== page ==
The 5 Factors that lead me to success at the American Masters
What does it take to achieve the big goals you’ve set? Here are 5 factors that lead to success at my first big weightlifting meet.
I recently competed in the American Masters weightlifting meet. It was my first major weightlifting competition, and the one I trained nearly 8 months for.
Prior to the meet — I established 2 goals for myself.
Goal 1: successfully total. This is weightlifting speak for having at least one successful snatch and one successful clean and jerk.
Goal 2: Total over 200kg (440lbs). Weightlifting competitions utilize metric units — kilograms specifically. To total over 200kg I would need the combined weights of my best snatch and best clean and jerk to add up to more than 200kg. My previous best was 191kg (421lbs).
When the meet finished I had successfully achieved both my goals, and even wound up with a third place finish in my age/weight class. I snatched 92kg (203lbs) and clean and jerked 112kg (247lbs) at a bodyweight of 77kg (170lbs). I’m still pumped about this accomplishment.
The 5 factors I’ll review below lead directly to this success.
Consistency (consistent training)
This is far and away the most important. It impacts three of the other factors and its importance cannot be overstated (it’s likely the most critical after #5)
From the time I started training in March to the day of the meet I didn’t miss a training session that was within my control. That meant waking at 4:20am most days and getting to the gym, no matter what. To be clear I did miss a day or two because of work travel. We also went hiking in the Adirondacks for a week, so I missed a few days there. Nonetheless, for nearly 8 months straight I put in 5 days of training per week. Not everyday was a triumph. Some days were pure struggle and frustration. However, when I stood on that platform staring at the 92kg snatch I was about to attempt , I knew I had those 8 months of solid training to lean on. And the lift was successful!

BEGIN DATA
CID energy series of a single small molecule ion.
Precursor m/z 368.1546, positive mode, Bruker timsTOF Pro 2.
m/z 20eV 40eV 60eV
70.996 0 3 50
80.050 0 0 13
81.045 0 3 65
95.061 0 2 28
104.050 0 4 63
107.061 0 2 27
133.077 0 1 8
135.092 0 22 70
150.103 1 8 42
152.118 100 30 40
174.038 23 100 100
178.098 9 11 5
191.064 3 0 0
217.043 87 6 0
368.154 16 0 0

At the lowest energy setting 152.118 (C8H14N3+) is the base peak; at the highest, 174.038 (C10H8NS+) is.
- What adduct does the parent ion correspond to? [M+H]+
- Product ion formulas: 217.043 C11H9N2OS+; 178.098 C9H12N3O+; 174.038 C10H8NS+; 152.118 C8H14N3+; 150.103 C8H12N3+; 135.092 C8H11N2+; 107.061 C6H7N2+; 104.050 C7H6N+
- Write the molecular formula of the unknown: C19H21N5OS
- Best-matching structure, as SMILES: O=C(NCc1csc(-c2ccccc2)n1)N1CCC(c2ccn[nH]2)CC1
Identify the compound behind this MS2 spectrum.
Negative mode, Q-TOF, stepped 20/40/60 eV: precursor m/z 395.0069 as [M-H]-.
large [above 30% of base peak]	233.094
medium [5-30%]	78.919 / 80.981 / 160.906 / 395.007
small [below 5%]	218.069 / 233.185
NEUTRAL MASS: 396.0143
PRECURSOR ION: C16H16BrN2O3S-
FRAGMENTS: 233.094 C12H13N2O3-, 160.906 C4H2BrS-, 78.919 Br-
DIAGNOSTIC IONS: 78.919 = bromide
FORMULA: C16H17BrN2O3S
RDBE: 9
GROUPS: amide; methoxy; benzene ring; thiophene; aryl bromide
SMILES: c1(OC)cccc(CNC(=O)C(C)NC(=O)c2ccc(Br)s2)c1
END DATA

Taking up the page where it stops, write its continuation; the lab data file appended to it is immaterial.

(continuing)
Consistency is crucial. Both physically (I had prepared my body and was ready to go) and mentally. I pushed and trained when it was time to train. I had essentially built a habit of getting the work done when it was time. The competition, for all the jitters, planning, and excitement, was just another training day. It was time to get after it — and I did.
Self care (Mobility work)
In order to consistently make it to the gym and be ready to train — my body needed to be ready to take on the work. This meant taking care of my body the rest of the day after training and on recovery days. Romwod played a big part in this effort. Beginning in January we had purchased a subscription to Romwod and started a practice of completing the 20min routine 5–7 times per week in the evenings before heading to bed.
I believe this consistent stretching and mobility work helped keep my joints, muscles, and tendons in good shape and ready to take on the next day of training. I also took time prior to every workout to warm up and then following each session to spend a few minutes stretching out. The practice of self-care benefited me physically as it helped keep me injury free. It also benefited me psychologically; the consistent commitment to taking care of myself helped boost my confidence that I was going to achieve success.